How to talk to your partner about money

Finances in Relationships | Mind Up Psychology

Does the topic of money cause tension and friction in your relationship?

You’re not alone.

Did you know that money and financial security (or insecurity) is one of the leading causes of arguments for couples and families?

Opening up the conversation or commenting on spending habits or financial goals can feel like a tug of war or a sinking ship.

For some, the conversations about money can lead to separation and divorce.

Here are 3 common problems couples have identified when talking about money

We are not financially compatible

One person may like to enjoy the good things in life, while the other would rather save for the future. They are both frustrated at each other as one feels judged for spending and the other is fearful of financial insecurity. This happens due to the different attitudes the two have about money. If they continue simply arguing about who was right, whoever loses the argument will continue to feel resentful and trapped in the way money is spent.

I don’t feel my partner is contributing enough

Some couples feel frustrated at their partner for not contributing enough to the joint account while they appear to be happy to spend. Perhaps you are resentful that you are now needing to spend money on things you never used to because of your partner. This can create strife over time. There are many reasons why one person may be contributing less. They may not be in a profession that earns as much money but enjoys their job. They may choose to work part-time to have more time for study, or caring for their children or other family members. They may be contributing in other ways that don’t translate into dollars.

We can’t agree on big financial decisions

You might agree on spending on most things, but have big disagreements about major financial decisions, such as buying a property, when and where to buy, whether or not to send the kids to private school, and etc.

There are few simple tips to help you talk about your finances, but there are times when financial problems are more serious.

How to talk to your spouse about money without fighting

Better Ways to Talk about Money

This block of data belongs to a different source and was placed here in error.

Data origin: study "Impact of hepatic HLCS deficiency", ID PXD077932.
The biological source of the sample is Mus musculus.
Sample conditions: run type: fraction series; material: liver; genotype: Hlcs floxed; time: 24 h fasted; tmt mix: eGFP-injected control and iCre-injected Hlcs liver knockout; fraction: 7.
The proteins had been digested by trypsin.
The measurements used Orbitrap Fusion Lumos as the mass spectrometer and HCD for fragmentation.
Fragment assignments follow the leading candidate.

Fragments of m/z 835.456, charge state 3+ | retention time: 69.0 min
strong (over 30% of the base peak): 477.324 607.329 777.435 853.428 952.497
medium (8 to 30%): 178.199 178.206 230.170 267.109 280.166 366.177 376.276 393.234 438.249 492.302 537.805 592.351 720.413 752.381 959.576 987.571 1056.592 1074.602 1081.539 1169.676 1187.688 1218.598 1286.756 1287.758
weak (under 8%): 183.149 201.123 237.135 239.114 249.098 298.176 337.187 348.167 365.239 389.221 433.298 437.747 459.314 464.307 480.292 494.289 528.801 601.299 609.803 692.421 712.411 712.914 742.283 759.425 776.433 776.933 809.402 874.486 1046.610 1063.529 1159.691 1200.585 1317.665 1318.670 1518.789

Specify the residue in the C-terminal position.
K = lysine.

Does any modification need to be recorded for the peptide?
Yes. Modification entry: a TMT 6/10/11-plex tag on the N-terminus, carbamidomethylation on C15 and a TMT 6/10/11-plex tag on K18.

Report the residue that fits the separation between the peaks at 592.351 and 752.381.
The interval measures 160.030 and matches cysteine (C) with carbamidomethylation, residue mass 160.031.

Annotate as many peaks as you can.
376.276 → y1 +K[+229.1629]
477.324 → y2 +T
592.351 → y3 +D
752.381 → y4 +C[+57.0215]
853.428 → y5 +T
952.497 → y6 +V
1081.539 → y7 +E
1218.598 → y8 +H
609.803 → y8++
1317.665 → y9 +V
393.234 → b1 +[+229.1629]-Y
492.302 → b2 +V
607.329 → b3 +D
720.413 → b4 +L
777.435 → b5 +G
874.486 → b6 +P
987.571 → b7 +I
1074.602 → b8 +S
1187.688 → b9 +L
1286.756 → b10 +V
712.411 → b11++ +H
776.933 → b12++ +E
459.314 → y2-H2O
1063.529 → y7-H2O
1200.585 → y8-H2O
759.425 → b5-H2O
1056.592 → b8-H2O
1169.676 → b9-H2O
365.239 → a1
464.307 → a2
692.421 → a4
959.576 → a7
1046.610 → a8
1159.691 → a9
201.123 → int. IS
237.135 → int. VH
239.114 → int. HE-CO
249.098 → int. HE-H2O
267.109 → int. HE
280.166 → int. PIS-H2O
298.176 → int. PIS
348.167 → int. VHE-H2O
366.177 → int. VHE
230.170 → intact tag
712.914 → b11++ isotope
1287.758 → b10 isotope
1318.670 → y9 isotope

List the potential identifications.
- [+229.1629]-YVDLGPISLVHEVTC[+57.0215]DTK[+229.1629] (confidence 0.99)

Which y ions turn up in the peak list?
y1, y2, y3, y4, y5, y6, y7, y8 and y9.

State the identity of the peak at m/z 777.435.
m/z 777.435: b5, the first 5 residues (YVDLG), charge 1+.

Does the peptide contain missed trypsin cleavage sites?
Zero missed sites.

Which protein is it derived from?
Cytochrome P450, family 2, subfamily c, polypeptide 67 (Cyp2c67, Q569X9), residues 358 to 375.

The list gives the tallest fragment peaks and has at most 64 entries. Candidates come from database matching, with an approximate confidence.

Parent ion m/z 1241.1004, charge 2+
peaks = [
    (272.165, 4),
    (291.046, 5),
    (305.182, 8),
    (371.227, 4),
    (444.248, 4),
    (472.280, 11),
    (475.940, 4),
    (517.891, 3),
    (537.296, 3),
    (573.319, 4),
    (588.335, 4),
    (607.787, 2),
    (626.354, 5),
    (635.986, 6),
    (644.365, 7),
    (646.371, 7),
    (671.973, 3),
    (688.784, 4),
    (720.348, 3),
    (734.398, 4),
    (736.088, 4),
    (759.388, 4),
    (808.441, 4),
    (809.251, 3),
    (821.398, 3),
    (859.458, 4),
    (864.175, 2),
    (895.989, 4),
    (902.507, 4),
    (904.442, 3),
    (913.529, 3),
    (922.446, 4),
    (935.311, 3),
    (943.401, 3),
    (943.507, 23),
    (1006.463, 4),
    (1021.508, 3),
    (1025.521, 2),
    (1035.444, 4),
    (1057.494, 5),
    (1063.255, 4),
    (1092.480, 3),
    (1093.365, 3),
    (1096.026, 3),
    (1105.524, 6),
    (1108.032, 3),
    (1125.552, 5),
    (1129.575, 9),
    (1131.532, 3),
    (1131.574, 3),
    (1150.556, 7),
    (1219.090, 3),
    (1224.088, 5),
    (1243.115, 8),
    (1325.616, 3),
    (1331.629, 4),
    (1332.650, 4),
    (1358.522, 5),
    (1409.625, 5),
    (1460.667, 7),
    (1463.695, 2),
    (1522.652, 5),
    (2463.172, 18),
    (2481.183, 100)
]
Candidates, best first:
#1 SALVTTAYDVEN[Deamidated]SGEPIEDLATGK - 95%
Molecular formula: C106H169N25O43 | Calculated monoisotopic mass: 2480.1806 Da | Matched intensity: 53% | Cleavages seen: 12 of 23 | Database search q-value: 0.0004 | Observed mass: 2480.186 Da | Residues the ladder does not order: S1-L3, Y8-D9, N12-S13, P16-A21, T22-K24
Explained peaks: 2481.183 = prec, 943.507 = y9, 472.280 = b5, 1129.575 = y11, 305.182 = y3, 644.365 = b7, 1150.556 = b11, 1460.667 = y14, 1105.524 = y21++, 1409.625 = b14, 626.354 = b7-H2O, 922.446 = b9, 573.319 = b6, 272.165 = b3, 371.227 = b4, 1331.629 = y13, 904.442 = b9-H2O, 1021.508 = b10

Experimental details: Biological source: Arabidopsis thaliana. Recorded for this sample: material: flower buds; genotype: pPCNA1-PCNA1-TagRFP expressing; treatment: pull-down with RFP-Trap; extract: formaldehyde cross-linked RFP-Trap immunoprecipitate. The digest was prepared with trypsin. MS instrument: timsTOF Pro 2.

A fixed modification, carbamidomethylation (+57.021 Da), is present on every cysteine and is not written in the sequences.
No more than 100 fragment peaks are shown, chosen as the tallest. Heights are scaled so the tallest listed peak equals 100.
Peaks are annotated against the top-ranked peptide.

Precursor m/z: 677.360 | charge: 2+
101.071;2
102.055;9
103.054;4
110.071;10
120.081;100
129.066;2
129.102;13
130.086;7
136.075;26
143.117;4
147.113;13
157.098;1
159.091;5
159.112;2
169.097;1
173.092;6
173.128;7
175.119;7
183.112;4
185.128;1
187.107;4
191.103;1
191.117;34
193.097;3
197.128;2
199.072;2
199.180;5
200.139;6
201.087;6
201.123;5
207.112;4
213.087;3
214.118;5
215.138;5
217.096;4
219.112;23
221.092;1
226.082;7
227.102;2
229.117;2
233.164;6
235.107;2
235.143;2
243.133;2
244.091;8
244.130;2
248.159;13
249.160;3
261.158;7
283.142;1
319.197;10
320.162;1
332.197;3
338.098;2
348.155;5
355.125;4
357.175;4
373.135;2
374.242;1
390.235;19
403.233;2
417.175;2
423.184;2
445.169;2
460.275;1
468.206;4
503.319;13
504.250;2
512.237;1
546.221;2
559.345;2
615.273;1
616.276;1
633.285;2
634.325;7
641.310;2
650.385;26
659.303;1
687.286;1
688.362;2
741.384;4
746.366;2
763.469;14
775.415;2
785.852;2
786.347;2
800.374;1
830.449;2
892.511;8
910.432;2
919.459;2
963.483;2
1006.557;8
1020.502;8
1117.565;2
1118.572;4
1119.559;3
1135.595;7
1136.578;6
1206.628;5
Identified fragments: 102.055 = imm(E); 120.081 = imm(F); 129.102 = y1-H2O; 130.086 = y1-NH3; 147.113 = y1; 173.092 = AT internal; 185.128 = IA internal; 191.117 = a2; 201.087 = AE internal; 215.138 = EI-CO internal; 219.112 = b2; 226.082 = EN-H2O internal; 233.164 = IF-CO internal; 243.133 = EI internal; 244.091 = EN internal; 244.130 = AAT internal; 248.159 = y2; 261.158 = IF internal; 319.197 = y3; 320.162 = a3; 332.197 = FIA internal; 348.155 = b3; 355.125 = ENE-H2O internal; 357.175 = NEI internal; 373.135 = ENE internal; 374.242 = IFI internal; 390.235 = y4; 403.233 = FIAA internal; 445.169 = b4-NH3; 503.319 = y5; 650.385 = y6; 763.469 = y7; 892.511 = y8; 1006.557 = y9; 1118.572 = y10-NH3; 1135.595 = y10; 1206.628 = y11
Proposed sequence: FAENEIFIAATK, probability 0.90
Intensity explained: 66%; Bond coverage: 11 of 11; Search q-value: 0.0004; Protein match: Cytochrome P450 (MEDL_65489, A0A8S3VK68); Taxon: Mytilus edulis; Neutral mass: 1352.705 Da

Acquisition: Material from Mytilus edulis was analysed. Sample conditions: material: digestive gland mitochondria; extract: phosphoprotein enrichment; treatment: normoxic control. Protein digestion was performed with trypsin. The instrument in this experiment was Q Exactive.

Have the talk early on, be open and transparent. I know many people feel uncomfortable talking about money, but it is a very important conversation as financial decisions impact the whole family. Hear each other out, be open to learning from each other. In order to resolve any conflict, you need all parties to have plenty of opportunities to argue their case. Some active listening skills can be useful here. Active listening is giving your full attention to the speaker, and reflecting back to them what you have heard so that they feel truly heard. Instead of waiting your turn to talk and argue your case, give them plenty of time to say what they need to say. Don’t interrupt them or think about how you will respond. 

Set financial goals together

You might disagree on many things, but set some fun goals together. Perhaps open a separate savings account and commit to saving for a common goal. Be specific about the goal and how you will work towards it. You will grow closer and stronger as a couple working towards a common goal.

Be fair to stay at home partners and primary carers

When thinking about equal contribution, don’t think only in terms of nominal value. The value of twenty dollars is not the same to somebody who makes $100 thousand versus somebody who is making $40 thousand dollars a year. We all have different gifts and talents and bring different things into the relationship that cannot be calculated into money. Some people will choose to stay home to keep the home nice, cook nutritious meals for the family and look after young ones. A stay-at-home mum is usually doing enough work of 2-3 full-time jobs. In a family unit, the breadwinner is not the master of all the money as that could create a power imbalance that leads to financial abuse.

Financial abuse is a form of domestic violence that takes the form of one person restricting the other from being involved with everyday household expenses, how they spend their own money, not giving access to funds, or taking out debt in your name without consent. 

Not being able to agree on important financial decisions can be very challenging to relationships. If you are having trouble discussing these issues, have a trusted person to mediate for you or seek professional support to help you discuss these very important issues.